A Seattle Municipal Court (SMC) policy permitting a judge to hold certain defendants in jail more than one business day before a preliminary appearance was struck down yesterday in a significant win for criminal defendants.
Maureen McKee, a public defender for the past 16 years, is the newest King County Superior Court judge. Many expect she’ll bring a commitment to equal justice and a passion for the rights of those less fortunate to the bench.
Thanks to a pilot project funded by the City of Seattle, the Department of Public Defense is now able to address the civil consequences of a criminal conviction or arrest.
County Councilman Dave Upthegrove has drafted a motion that would forbid law enforcement from questioning a young person detained in the juvenile detention center without an attorney present. DPD thinks it’s high time.
Sadé Smith and Matthew Sanders enter a program that’s not only a feather in their cap but also a way to do even more on behalf of clients and in support of their colleagues.
The team defending Aaron Ybarra gave him the opportunity to tell his story, helping to illuminate the way mental illness can play out in a person’s life.
Ezequiel Apolo-Albino spent eight years in prison wrongfully accused of a crime that never happened. Thanks to the tenacity and legal acumen of Department of Public Defense attorney Amy Parker and DPD investigators Molly Gilbert and Bettye Witherspoon, a Superior Court judge recently signed an order vacating his conviction on two counts of child molestation.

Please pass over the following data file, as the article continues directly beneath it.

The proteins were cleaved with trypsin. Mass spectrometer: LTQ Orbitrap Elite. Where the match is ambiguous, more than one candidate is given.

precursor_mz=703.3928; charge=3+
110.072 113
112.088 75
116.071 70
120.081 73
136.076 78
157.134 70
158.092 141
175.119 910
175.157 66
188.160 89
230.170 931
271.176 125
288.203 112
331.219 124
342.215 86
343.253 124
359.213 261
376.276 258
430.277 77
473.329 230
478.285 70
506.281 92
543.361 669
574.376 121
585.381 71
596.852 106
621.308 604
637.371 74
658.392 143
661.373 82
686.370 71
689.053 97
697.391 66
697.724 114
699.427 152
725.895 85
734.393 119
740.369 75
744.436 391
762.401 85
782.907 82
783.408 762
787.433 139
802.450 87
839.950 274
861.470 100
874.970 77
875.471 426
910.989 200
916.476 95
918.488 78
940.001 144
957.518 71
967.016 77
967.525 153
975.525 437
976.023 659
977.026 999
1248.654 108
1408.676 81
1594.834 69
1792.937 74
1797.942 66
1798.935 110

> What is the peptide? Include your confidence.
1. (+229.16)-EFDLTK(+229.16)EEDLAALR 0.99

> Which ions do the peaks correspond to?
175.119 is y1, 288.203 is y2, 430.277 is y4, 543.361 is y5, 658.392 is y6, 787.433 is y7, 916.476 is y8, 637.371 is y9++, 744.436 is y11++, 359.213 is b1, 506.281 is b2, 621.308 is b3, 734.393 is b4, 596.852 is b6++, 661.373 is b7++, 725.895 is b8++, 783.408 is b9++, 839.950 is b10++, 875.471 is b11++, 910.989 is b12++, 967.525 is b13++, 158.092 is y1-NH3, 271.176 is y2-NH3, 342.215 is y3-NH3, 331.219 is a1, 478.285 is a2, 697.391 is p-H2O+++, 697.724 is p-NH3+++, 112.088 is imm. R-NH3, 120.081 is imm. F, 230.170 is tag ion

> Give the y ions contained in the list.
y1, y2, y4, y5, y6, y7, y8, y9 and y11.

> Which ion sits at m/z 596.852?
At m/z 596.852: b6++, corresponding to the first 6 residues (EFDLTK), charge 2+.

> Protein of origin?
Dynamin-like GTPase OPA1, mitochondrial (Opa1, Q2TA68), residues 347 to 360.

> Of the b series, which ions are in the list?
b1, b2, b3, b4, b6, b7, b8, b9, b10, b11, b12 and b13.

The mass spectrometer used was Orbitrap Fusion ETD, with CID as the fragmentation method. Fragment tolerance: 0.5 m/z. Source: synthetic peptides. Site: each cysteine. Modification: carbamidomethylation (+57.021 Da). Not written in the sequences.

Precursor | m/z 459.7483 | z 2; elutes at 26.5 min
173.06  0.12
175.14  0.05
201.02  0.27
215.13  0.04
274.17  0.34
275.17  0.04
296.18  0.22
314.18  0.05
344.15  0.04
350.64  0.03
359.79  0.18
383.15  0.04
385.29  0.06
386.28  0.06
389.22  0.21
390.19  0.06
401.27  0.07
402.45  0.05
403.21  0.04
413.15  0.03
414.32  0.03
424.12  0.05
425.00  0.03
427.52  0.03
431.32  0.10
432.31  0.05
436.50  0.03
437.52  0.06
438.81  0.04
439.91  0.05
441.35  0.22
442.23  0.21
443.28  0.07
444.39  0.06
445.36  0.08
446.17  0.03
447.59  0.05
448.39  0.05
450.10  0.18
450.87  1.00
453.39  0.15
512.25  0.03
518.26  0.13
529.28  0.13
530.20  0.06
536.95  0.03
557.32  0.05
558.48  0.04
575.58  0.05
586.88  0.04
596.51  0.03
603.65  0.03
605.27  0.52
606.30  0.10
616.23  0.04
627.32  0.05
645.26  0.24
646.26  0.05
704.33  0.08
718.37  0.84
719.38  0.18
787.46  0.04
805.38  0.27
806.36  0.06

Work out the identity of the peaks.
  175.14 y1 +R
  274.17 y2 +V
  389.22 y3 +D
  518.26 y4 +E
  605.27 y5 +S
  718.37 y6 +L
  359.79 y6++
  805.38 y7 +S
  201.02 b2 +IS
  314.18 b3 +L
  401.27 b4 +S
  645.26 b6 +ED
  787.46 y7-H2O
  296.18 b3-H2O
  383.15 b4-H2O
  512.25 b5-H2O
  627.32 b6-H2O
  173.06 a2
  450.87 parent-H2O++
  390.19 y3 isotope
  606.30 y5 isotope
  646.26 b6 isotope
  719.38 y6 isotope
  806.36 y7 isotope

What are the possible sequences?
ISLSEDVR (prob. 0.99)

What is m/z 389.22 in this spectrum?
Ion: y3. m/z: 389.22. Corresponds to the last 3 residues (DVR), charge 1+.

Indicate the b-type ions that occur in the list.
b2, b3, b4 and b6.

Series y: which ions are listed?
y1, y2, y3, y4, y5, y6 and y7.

The win last year was a game-changer. Thanks to a class-action lawsuit brought by several public interest attorneys, a federal judge ruled that immigrants with mental disabilities facing deportation proceedings are entitled to a lawyer, a first-ever affirmation of the right to appointed counsel for immigrant detainees.
A powerful new video underscores what many persons with felony convictions in Washington state are never told: Once out of custody and no longer under the supervision of the state Department of Corrections, he or she can register to vote.
After a friend was accosted for wearing the hijab, Dua Abudiab, a public defender at DPD’s TDA division, decided it was time to speak up.